African American Influence on Popular Music

This page will take you through a brief history of African American’s influence on popular music. When most people think of African American popular music, genres such as blues, jazz, R&B, and hip-hop come to mind; it is this pages intention to bring to attention the influence that African Americans had on almost every genre of popular music today. It is important to quickly make the distinction between popular music and “pop” music. Pop music is considered to be a genre within popular music that came about in the 1950’s, with the rise of rock and roll. To understand the influence African Americans had on popular music it is important to first know when popular music started.

The Beginning

In the beginning there was no jazz, blues, country, or rock. These musical forms were created as the result of an amazing cross-cultural mix found only in the United States. It is widely known that the slave trade brought West African rhythms, chants and song structures to America, which lead to the advent of blues, jazz and negro spirituals.

The birth of African American’s influence on popular music has roots in minstrelsy or the minstrel shows between 1820 and 1840, where white performers would wear “black face” and depict a racist view of African culture. The minstrel show typically consisted of three acts. Blackface minstrelsy was the first theatrical form that was distinctly American and although these minstrel shows were wildly racist and controversial, they later featured African American performers as well. It is believed that the minstrel show was the template for later variety shows such as The Ed Sullivan Show and Saturday Night Live, but more importantly were the early influences of Ragtime music and Vaudeville.

Bert Williams (first black star on broadway)

Ragtime and Vaudeville

By the end of the 19th century minstrelsy was depleting in popularity and a new form of American popular music came on the scene called ragtime. This modification of the march, with additional poly rhythms coming from African music, was made popular by two African American composers, Scott Joplin and James Scott in 1896. Joplin, responsible for such hits as “Maple Leaf Rag” and “The Entertainer,” has been called the “King of Rag.”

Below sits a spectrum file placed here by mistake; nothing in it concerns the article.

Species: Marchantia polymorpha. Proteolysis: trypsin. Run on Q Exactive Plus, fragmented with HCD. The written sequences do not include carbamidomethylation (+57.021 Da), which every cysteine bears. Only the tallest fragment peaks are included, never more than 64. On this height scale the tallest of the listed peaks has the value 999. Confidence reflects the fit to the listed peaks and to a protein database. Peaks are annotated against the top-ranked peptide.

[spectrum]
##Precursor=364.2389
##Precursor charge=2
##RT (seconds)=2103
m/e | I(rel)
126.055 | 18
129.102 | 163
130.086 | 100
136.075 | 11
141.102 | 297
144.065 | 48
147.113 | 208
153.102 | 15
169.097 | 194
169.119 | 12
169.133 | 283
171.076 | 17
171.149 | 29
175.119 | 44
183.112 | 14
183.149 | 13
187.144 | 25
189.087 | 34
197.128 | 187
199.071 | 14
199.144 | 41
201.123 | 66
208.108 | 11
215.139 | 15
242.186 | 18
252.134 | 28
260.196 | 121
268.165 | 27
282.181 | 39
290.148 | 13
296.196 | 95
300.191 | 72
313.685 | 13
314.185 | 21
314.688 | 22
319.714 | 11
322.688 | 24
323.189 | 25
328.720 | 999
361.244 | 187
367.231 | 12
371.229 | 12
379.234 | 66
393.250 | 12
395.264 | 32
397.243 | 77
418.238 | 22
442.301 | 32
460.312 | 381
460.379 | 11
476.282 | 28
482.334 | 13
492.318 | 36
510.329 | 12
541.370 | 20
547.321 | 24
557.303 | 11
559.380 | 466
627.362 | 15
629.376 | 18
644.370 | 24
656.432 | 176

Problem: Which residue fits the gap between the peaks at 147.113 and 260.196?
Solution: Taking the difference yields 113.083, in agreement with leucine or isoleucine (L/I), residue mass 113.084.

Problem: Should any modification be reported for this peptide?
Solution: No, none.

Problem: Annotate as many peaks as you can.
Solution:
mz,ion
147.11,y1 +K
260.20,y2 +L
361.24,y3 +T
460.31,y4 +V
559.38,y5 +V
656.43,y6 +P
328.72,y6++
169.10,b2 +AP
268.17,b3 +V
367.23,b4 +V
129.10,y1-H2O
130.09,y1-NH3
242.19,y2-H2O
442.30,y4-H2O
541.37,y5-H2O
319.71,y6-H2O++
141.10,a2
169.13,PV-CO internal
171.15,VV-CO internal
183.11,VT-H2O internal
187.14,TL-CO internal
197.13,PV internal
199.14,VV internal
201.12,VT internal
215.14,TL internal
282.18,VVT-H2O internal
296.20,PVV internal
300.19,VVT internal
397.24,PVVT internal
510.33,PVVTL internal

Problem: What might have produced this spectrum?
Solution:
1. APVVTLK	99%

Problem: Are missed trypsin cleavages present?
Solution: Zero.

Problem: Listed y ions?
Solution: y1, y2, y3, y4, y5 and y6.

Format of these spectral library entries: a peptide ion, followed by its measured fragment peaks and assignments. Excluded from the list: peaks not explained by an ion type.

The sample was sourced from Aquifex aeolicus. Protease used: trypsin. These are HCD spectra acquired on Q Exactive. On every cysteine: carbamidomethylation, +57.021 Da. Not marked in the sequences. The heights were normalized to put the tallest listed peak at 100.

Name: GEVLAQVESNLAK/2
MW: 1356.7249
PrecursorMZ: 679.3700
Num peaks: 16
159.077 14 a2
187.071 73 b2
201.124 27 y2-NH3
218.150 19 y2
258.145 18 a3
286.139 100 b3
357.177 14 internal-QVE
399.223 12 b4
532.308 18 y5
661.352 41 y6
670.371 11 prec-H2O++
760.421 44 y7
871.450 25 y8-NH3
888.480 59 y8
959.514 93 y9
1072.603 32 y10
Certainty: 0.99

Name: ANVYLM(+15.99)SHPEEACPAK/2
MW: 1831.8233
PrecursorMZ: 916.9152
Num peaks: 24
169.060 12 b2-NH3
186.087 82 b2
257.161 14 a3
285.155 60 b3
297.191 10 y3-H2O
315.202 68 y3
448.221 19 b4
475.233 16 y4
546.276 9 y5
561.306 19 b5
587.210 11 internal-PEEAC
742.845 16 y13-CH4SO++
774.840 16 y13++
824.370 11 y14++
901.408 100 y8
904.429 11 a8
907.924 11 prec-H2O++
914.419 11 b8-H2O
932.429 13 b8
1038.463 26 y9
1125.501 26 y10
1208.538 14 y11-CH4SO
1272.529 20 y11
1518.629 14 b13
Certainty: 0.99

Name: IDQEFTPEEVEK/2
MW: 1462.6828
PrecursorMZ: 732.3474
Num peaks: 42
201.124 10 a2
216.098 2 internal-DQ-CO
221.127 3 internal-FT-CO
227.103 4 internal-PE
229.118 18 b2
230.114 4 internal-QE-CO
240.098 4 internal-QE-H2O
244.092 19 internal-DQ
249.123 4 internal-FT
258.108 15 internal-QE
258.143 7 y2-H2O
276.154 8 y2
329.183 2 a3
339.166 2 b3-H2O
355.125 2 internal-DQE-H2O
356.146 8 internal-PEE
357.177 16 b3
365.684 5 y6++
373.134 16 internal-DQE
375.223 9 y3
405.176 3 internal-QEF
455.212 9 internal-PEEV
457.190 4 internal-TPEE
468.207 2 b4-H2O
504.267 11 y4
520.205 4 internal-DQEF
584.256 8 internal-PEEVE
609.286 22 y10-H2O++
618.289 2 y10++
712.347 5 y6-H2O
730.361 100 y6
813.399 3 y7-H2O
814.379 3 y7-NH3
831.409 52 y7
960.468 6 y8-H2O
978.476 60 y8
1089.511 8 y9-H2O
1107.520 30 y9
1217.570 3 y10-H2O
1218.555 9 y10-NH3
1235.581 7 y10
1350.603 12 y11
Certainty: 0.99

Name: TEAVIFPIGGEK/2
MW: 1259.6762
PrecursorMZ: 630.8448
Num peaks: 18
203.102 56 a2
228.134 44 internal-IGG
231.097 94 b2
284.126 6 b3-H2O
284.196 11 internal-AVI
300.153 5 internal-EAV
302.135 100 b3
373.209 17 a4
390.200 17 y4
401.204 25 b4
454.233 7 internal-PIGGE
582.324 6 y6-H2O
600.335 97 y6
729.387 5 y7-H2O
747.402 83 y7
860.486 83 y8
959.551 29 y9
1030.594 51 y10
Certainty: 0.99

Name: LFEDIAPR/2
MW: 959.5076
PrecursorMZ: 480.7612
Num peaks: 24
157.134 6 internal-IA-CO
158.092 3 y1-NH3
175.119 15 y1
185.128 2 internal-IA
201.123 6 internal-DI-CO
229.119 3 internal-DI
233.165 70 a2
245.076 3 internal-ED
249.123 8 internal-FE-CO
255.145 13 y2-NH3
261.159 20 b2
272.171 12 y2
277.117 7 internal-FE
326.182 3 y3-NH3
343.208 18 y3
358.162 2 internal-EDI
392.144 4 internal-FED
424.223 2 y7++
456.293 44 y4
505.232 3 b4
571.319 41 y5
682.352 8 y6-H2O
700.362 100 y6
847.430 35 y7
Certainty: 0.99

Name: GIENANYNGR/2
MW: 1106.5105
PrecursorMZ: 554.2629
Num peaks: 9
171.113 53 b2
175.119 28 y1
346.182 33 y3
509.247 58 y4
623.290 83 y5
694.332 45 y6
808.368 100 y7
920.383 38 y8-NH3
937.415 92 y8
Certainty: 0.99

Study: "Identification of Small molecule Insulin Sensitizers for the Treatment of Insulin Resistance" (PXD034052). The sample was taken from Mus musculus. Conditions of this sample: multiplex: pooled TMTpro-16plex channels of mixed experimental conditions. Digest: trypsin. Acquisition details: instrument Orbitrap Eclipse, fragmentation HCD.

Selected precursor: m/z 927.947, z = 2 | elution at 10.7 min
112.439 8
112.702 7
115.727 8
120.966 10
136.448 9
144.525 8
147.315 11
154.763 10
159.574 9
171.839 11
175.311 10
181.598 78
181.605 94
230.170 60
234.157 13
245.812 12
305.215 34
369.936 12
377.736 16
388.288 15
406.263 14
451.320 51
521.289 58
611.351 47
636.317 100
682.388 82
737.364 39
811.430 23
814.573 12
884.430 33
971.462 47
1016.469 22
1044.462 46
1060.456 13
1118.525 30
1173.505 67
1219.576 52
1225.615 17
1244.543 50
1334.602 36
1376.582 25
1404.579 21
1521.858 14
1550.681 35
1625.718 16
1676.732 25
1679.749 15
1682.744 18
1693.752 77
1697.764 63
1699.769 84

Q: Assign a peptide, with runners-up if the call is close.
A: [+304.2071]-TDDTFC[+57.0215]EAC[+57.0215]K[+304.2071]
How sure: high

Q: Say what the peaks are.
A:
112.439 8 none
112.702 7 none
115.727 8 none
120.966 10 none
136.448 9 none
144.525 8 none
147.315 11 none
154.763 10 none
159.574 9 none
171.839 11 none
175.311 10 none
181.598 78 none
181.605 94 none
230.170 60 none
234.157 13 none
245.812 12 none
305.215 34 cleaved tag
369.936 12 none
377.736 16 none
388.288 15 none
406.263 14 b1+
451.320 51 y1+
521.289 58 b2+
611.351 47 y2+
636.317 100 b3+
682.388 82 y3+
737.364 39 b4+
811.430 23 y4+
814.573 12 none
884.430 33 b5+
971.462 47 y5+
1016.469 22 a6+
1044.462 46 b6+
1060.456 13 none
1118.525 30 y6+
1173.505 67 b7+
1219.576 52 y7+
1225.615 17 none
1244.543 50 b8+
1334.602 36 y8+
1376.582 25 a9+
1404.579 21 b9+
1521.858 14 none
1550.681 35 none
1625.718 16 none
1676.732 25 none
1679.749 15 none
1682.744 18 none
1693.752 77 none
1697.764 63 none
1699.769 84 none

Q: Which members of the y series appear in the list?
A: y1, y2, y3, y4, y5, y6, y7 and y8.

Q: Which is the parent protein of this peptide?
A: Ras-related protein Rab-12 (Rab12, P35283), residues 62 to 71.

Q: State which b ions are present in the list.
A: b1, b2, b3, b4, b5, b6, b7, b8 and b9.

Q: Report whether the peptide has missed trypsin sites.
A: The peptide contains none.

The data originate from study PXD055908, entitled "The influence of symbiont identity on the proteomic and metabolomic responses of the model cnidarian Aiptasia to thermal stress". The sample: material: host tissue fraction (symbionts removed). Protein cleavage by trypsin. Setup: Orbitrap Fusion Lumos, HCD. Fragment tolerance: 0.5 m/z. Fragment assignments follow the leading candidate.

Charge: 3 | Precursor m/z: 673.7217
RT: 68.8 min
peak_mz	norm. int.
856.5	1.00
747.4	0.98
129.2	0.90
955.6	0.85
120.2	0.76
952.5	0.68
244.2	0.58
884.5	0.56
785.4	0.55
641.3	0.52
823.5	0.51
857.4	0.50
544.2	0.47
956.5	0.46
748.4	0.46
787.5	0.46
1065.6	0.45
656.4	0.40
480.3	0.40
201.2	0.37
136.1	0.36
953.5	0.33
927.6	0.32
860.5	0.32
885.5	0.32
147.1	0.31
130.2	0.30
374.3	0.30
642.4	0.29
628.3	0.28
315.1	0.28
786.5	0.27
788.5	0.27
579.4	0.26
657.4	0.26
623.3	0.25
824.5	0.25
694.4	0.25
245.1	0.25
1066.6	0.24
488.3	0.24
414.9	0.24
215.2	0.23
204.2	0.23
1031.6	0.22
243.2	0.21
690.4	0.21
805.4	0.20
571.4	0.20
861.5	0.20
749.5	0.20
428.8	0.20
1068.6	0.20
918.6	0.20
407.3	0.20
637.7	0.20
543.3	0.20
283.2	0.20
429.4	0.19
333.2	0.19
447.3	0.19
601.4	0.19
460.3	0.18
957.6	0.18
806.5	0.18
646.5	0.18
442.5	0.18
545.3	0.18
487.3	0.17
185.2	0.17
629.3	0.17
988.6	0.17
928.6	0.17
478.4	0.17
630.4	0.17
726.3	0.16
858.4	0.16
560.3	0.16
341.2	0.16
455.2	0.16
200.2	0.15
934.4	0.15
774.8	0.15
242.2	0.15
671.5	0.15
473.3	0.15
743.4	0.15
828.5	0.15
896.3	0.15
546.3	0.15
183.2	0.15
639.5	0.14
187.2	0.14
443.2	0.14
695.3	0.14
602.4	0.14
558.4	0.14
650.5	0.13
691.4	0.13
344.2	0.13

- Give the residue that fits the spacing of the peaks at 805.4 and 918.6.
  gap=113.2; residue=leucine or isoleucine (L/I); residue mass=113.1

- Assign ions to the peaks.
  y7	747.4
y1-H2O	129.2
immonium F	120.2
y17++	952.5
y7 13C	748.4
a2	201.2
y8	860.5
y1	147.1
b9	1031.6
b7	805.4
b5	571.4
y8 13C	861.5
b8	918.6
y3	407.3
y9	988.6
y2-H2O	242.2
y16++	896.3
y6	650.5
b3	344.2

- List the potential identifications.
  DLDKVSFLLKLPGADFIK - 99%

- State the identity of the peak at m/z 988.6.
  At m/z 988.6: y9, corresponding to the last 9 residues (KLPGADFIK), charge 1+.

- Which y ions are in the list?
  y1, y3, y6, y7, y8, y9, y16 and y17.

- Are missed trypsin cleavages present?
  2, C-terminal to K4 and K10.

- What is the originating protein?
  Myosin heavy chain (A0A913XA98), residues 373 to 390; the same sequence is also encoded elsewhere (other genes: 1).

Scott Joplin
James Scott

At the same time ragtime was gaining popularity another form of theatrical music came around called vaudeville. African Americans were not allowed to perform in white vaudeville productions, but there were some African American pioneers such as Pat Chappelle. Chappelle was an African American entrepreneur and theatre owner that established The Rabbit’s Foot Company, a leading traveling vaudeville show in the first part of the twentieth century.

The Rabbit Foot Company

Popular Music in the 20th Century

The 20th century is one of the most explosive periods for american popular music and the influence African Americans had in this time period was tremendous. With vaudeville giving way to broadway a new style of music came into popularity with all the soul and pain its name deserved, blues.


Blues got its humble beginnings in the southern United States and several key musicians have been credited for bringing it to the people. But among most musicians, young, old, white, or black no single musician has been more influence than Robert Johnson. Johnson’s life and death created a sort of legend that adds to his story. While he died at the age of 27, he recorded his entire body of work in just two recording sessions in 1936 and 1937. It is rumored that in order to get that good that fast he had to have sold his soul to the devil. Artist such as The Rolling Stones, Eric Clapton, Bob Dylan and Jack White give Johnson credit for being one of their early influences. Blues did not stop at rock and roll, blues has been credited for the formation of country and bluegrass as well.